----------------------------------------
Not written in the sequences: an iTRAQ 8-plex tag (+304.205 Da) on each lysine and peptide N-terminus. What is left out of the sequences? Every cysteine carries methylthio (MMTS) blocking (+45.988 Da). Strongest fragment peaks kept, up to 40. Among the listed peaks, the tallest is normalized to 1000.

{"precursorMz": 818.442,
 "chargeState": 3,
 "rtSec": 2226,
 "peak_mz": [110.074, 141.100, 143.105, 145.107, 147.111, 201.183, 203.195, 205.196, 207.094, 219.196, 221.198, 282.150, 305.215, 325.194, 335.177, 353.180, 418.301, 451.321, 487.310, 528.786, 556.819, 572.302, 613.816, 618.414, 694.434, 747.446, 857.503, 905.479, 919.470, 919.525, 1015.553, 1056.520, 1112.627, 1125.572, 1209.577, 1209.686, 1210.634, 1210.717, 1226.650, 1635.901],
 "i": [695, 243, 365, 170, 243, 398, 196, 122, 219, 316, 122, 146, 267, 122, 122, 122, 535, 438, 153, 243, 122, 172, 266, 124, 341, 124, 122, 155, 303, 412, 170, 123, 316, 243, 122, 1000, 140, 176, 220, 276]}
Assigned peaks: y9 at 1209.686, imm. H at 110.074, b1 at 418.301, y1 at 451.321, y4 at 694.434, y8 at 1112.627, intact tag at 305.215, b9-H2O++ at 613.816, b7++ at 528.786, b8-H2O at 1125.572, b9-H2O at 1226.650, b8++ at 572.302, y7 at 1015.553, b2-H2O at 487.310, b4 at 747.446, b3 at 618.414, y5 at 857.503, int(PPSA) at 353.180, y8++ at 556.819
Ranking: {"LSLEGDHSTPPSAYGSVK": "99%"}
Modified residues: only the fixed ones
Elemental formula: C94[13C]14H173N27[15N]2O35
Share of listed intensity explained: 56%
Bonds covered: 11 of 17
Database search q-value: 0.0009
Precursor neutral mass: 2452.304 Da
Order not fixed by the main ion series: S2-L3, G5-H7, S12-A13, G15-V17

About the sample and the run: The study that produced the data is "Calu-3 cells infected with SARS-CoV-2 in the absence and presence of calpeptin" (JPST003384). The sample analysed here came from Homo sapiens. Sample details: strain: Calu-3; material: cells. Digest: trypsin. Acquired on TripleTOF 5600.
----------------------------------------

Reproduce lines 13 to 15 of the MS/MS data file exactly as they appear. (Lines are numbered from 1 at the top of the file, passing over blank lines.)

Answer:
Database search q-value: 0.0009
Precursor neutral mass: 2452.304 Da
Order not fixed by the main ion series: S2-L3, G5-H7, S12-A13, G15-V17